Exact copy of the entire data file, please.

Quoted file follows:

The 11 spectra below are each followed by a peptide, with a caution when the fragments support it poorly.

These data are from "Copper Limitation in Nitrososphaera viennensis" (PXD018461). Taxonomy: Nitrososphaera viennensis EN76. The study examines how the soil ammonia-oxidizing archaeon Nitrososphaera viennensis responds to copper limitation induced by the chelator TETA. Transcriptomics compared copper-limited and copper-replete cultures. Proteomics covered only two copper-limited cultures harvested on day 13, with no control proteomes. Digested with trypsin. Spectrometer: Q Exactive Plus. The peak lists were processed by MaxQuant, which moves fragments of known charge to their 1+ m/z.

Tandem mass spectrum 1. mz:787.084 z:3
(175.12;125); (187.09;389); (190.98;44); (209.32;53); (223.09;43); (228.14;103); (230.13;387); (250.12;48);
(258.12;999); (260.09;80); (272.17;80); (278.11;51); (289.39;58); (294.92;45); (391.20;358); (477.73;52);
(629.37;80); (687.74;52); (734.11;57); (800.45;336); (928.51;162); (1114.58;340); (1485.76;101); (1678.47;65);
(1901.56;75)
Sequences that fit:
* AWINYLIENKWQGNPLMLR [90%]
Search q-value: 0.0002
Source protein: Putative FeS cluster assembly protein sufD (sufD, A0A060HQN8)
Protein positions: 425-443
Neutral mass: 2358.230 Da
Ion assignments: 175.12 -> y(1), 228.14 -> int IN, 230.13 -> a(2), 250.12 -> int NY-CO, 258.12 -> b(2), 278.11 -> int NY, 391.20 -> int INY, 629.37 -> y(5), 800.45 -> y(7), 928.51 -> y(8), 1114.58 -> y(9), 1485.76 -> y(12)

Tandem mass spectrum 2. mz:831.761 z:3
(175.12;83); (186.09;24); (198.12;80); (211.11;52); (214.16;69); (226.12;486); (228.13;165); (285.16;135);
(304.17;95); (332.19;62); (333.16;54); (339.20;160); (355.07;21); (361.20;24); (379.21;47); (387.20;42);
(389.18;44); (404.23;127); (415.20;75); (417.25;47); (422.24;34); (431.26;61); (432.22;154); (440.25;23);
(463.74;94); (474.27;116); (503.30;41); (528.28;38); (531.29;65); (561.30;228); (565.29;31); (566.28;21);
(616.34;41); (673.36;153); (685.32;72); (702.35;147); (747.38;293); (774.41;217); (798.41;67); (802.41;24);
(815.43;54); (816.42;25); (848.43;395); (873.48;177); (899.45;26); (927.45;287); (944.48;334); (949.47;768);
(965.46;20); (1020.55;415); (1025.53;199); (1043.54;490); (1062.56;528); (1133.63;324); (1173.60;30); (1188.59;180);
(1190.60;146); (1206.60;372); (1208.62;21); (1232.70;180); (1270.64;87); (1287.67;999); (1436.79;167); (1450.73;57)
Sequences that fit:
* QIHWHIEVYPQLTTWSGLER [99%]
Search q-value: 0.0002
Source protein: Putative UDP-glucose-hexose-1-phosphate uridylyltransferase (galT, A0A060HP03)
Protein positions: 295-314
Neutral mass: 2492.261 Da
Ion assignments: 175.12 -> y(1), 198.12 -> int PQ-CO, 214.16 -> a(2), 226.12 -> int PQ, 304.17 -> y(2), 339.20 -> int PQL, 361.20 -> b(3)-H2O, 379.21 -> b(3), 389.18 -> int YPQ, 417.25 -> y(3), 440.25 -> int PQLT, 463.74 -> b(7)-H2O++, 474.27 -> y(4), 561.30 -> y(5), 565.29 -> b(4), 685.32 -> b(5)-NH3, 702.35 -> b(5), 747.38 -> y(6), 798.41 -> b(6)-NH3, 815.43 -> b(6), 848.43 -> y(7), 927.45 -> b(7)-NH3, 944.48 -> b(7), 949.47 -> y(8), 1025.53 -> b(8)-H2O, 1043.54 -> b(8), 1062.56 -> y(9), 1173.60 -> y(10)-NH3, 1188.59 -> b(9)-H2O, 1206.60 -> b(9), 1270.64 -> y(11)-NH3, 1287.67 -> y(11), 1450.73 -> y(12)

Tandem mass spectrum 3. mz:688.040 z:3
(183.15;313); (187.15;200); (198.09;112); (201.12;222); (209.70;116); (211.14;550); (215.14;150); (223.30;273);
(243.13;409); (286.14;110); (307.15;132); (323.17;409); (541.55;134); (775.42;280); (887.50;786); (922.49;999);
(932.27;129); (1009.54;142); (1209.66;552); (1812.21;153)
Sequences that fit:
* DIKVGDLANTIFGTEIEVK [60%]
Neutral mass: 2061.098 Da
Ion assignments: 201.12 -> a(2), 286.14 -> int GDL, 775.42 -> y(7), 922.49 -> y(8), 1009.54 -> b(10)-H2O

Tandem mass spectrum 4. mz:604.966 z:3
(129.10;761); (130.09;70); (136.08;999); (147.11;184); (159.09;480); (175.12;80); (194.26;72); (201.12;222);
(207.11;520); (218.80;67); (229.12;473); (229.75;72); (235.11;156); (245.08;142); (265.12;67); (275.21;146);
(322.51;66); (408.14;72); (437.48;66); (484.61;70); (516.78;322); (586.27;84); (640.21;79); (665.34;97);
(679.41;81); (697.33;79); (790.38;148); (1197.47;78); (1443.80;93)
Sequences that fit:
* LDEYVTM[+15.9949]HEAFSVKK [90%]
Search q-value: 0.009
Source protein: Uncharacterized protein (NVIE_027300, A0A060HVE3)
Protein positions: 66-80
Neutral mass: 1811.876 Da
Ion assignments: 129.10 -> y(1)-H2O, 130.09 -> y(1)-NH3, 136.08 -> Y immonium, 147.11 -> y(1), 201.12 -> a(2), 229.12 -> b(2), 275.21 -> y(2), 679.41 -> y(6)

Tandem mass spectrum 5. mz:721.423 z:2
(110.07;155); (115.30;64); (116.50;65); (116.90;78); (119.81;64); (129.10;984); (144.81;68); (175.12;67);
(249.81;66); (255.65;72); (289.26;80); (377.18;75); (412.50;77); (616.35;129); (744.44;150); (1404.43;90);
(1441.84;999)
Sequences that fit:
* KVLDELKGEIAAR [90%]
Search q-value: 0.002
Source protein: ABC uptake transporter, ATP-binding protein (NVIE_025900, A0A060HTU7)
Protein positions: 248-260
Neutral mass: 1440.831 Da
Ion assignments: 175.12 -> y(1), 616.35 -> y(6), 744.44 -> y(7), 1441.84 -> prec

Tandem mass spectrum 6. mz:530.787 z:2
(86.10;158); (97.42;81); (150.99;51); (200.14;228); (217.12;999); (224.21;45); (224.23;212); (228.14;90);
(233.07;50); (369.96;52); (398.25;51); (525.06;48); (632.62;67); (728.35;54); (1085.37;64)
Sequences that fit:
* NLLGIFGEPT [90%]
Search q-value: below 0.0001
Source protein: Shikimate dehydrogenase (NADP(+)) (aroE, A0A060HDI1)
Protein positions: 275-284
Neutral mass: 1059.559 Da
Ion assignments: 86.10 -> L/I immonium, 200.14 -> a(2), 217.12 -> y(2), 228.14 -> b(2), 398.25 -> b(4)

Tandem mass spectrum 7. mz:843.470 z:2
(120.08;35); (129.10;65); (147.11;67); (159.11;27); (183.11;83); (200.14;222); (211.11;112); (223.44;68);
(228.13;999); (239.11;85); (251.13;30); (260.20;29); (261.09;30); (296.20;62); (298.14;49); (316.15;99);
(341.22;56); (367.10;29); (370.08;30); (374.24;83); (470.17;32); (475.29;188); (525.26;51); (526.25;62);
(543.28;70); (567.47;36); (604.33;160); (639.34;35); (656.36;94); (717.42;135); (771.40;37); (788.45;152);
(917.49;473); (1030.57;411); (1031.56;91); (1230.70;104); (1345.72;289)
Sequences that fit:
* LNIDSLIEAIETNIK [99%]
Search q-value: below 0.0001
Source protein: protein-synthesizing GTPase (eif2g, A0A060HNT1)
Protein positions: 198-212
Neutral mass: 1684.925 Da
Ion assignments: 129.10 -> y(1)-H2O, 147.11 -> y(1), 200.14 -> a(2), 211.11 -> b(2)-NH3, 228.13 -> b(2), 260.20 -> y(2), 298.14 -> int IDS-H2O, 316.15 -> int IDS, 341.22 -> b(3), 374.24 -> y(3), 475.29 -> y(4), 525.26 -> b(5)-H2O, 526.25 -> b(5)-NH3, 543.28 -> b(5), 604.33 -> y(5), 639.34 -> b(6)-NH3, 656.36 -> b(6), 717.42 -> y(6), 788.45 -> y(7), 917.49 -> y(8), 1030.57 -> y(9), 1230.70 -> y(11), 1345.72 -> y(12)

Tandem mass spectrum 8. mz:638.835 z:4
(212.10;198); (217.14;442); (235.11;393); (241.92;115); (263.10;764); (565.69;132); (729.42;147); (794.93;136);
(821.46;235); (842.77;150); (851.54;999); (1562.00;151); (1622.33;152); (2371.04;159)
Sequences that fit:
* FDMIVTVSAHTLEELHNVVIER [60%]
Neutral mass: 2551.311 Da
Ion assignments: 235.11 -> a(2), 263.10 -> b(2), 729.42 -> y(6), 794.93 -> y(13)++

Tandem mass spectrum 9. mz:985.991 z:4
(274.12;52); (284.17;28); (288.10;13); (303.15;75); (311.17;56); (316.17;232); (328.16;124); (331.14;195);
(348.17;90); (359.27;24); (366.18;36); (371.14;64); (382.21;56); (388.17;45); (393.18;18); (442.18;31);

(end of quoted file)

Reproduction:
The 11 spectra below are each followed by a peptide, with a caution when the fragments support it poorly.

These data are from "Copper Limitation in Nitrososphaera viennensis" (PXD018461). Taxonomy: Nitrososphaera viennensis EN76. The study examines how the soil ammonia-oxidizing archaeon Nitrososphaera viennensis responds to copper limitation induced by the chelator TETA. Transcriptomics compared copper-limited and copper-replete cultures. Proteomics covered only two copper-limited cultures harvested on day 13, with no control proteomes. Digested with trypsin. Spectrometer: Q Exactive Plus. The peak lists were processed by MaxQuant, which moves fragments of known charge to their 1+ m/z.

Tandem mass spectrum 1. mz:787.084 z:3
(175.12;125); (187.09;389); (190.98;44); (209.32;53); (223.09;43); (228.14;103); (230.13;387); (250.12;48);
(258.12;999); (260.09;80); (272.17;80); (278.11;51); (289.39;58); (294.92;45); (391.20;358); (477.73;52);
(629.37;80); (687.74;52); (734.11;57); (800.45;336); (928.51;162); (1114.58;340); (1485.76;101); (1678.47;65);
(1901.56;75)
Sequences that fit:
* AWINYLIENKWQGNPLMLR [90%]
Search q-value: 0.0002
Source protein: Putative FeS cluster assembly protein sufD (sufD, A0A060HQN8)
Protein positions: 425-443
Neutral mass: 2358.230 Da
Ion assignments: 175.12 -> y(1), 228.14 -> int IN, 230.13 -> a(2), 250.12 -> int NY-CO, 258.12 -> b(2), 278.11 -> int NY, 391.20 -> int INY, 629.37 -> y(5), 800.45 -> y(7), 928.51 -> y(8), 1114.58 -> y(9), 1485.76 -> y(12)

Tandem mass spectrum 2. mz:831.761 z:3
(175.12;83); (186.09;24); (198.12;80); (211.11;52); (214.16;69); (226.12;486); (228.13;165); (285.16;135);
(304.17;95); (332.19;62); (333.16;54); (339.20;160); (355.07;21); (361.20;24); (379.21;47); (387.20;42);
(389.18;44); (404.23;127); (415.20;75); (417.25;47); (422.24;34); (431.26;61); (432.22;154); (440.25;23);
(463.74;94); (474.27;116); (503.30;41); (528.28;38); (531.29;65); (561.30;228); (565.29;31); (566.28;21);
(616.34;41); (673.36;153); (685.32;72); (702.35;147); (747.38;293); (774.41;217); (798.41;67); (802.41;24);
(815.43;54); (816.42;25); (848.43;395); (873.48;177); (899.45;26); (927.45;287); (944.48;334); (949.47;768);
(965.46;20); (1020.55;415); (1025.53;199); (1043.54;490); (1062.56;528); (1133.63;324); (1173.60;30); (1188.59;180);
(1190.60;146); (1206.60;372); (1208.62;21); (1232.70;180); (1270.64;87); (1287.67;999); (1436.79;167); (1450.73;57)
Sequences that fit:
* QIHWHIEVYPQLTTWSGLER [99%]
Search q-value: 0.0002
Source protein: Putative UDP-glucose-hexose-1-phosphate uridylyltransferase (galT, A0A060HP03)
Protein positions: 295-314
Neutral mass: 2492.261 Da
Ion assignments: 175.12 -> y(1), 198.12 -> int PQ-CO, 214.16 -> a(2), 226.12 -> int PQ, 304.17 -> y(2), 339.20 -> int PQL, 361.20 -> b(3)-H2O, 379.21 -> b(3), 389.18 -> int YPQ, 417.25 -> y(3), 440.25 -> int PQLT, 463.74 -> b(7)-H2O++, 474.27 -> y(4), 561.30 -> y(5), 565.29 -> b(4), 685.32 -> b(5)-NH3, 702.35 -> b(5), 747.38 -> y(6), 798.41 -> b(6)-NH3, 815.43 -> b(6), 848.43 -> y(7), 927.45 -> b(7)-NH3, 944.48 -> b(7), 949.47 -> y(8), 1025.53 -> b(8)-H2O, 1043.54 -> b(8), 1062.56 -> y(9), 1173.60 -> y(10)-NH3, 1188.59 -> b(9)-H2O, 1206.60 -> b(9), 1270.64 -> y(11)-NH3, 1287.67 -> y(11), 1450.73 -> y(12)

Tandem mass spectrum 3. mz:688.040 z:3
(183.15;313); (187.15;200); (198.09;112); (201.12;222); (209.70;116); (211.14;550); (215.14;150); (223.30;273);
(243.13;409); (286.14;110); (307.15;132); (323.17;409); (541.55;134); (775.42;280); (887.50;786); (922.49;999);
(932.27;129); (1009.54;142); (1209.66;552); (1812.21;153)
Sequences that fit:
* DIKVGDLANTIFGTEIEVK [60%]
Neutral mass: 2061.098 Da
Ion assignments: 201.12 -> a(2), 286.14 -> int GDL, 775.42 -> y(7), 922.49 -> y(8), 1009.54 -> b(10)-H2O

Tandem mass spectrum 4. mz:604.966 z:3
(129.10;761); (130.09;70); (136.08;999); (147.11;184); (159.09;480); (175.12;80); (194.26;72); (201.12;222);
(207.11;520); (218.80;67); (229.12;473); (229.75;72); (235.11;156); (245.08;142); (265.12;67); (275.21;146);
(322.51;66); (408.14;72); (437.48;66); (484.61;70); (516.78;322); (586.27;84); (640.21;79); (665.34;97);
(679.41;81); (697.33;79); (790.38;148); (1197.47;78); (1443.80;93)
Sequences that fit:
* LDEYVTM[+15.9949]HEAFSVKK [90%]
Search q-value: 0.009
Source protein: Uncharacterized protein (NVIE_027300, A0A060HVE3)
Protein positions: 66-80
Neutral mass: 1811.876 Da
Ion assignments: 129.10 -> y(1)-H2O, 130.09 -> y(1)-NH3, 136.08 -> Y immonium, 147.11 -> y(1), 201.12 -> a(2), 229.12 -> b(2), 275.21 -> y(2), 679.41 -> y(6)

Tandem mass spectrum 5. mz:721.423 z:2
(110.07;155); (115.30;64); (116.50;65); (116.90;78); (119.81;64); (129.10;984); (144.81;68); (175.12;67);
(249.81;66); (255.65;72); (289.26;80); (377.18;75); (412.50;77); (616.35;129); (744.44;150); (1404.43;90);
(1441.84;999)
Sequences that fit:
* KVLDELKGEIAAR [90%]
Search q-value: 0.002
Source protein: ABC uptake transporter, ATP-binding protein (NVIE_025900, A0A060HTU7)
Protein positions: 248-260
Neutral mass: 1440.831 Da
Ion assignments: 175.12 -> y(1), 616.35 -> y(6), 744.44 -> y(7), 1441.84 -> prec

Tandem mass spectrum 6. mz:530.787 z:2
(86.10;158); (97.42;81); (150.99;51); (200.14;228); (217.12;999); (224.21;45); (224.23;212); (228.14;90);
(233.07;50); (369.96;52); (398.25;51); (525.06;48); (632.62;67); (728.35;54); (1085.37;64)
Sequences that fit:
* NLLGIFGEPT [90%]
Search q-value: below 0.0001
Source protein: Shikimate dehydrogenase (NADP(+)) (aroE, A0A060HDI1)
Protein positions: 275-284
Neutral mass: 1059.559 Da
Ion assignments: 86.10 -> L/I immonium, 200.14 -> a(2), 217.12 -> y(2), 228.14 -> b(2), 398.25 -> b(4)

Tandem mass spectrum 7. mz:843.470 z:2
(120.08;35); (129.10;65); (147.11;67); (159.11;27); (183.11;83); (200.14;222); (211.11;112); (223.44;68);
(228.13;999); (239.11;85); (251.13;30); (260.20;29); (261.09;30); (296.20;62); (298.14;49); (316.15;99);
(341.22;56); (367.10;29); (370.08;30); (374.24;83); (470.17;32); (475.29;188); (525.26;51); (526.25;62);
(543.28;70); (567.47;36); (604.33;160); (639.34;35); (656.36;94); (717.42;135); (771.40;37); (788.45;152);
(917.49;473); (1030.57;411); (1031.56;91); (1230.70;104); (1345.72;289)
Sequences that fit:
* LNIDSLIEAIETNIK [99%]
Search q-value: below 0.0001
Source protein: protein-synthesizing GTPase (eif2g, A0A060HNT1)
Protein positions: 198-212
Neutral mass: 1684.925 Da
Ion assignments: 129.10 -> y(1)-H2O, 147.11 -> y(1), 200.14 -> a(2), 211.11 -> b(2)-NH3, 228.13 -> b(2), 260.20 -> y(2), 298.14 -> int IDS-H2O, 316.15 -> int IDS, 341.22 -> b(3), 374.24 -> y(3), 475.29 -> y(4), 525.26 -> b(5)-H2O, 526.25 -> b(5)-NH3, 543.28 -> b(5), 604.33 -> y(5), 639.34 -> b(6)-NH3, 656.36 -> b(6), 717.42 -> y(6), 788.45 -> y(7), 917.49 -> y(8), 1030.57 -> y(9), 1230.70 -> y(11), 1345.72 -> y(12)

Tandem mass spectrum 8. mz:638.835 z:4
(212.10;198); (217.14;442); (235.11;393); (241.92;115); (263.10;764); (565.69;132); (729.42;147); (794.93;136);
(821.46;235); (842.77;150); (851.54;999); (1562.00;151); (1622.33;152); (2371.04;159)
Sequences that fit:
* FDMIVTVSAHTLEELHNVVIER [60%]
Neutral mass: 2551.311 Da
Ion assignments: 235.11 -> a(2), 263.10 -> b(2), 729.42 -> y(6), 794.93 -> y(13)++

Tandem mass spectrum 9. mz:985.991 z:4
(274.12;52); (284.17;28); (288.10;13); (303.15;75); (311.17;56); (316.17;232); (328.16;124); (331.14;195);
(348.17;90); (359.27;24); (366.18;36); (371.14;64); (382.21;56); (388.17;45); (393.18;18); (442.18;31);